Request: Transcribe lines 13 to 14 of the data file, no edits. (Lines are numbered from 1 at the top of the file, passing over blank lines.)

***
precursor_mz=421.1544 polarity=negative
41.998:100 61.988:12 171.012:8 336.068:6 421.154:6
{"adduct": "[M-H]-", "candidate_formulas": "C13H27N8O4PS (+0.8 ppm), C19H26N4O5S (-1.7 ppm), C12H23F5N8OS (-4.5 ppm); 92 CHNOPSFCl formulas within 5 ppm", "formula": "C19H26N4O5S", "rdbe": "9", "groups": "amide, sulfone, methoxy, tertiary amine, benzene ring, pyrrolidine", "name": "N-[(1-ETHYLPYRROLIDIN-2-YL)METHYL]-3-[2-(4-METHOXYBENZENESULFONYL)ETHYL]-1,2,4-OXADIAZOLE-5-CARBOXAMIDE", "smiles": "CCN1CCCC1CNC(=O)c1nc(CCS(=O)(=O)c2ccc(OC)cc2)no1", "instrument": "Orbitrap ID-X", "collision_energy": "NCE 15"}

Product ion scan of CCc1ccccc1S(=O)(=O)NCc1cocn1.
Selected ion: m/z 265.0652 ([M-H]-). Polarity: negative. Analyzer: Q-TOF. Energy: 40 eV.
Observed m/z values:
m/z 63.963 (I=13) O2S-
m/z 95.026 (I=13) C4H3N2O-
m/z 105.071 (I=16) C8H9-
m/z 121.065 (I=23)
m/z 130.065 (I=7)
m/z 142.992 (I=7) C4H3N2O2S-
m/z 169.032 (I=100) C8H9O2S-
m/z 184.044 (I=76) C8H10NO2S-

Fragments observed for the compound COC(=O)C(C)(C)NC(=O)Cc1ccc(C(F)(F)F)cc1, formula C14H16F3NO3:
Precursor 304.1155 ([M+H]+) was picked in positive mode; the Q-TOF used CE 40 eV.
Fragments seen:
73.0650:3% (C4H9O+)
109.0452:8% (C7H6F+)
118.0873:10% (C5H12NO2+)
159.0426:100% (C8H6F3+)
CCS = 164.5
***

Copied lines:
m/z 169.032 (I=100) C8H9O2S-
m/z 184.044 (I=76) C8H10NO2S-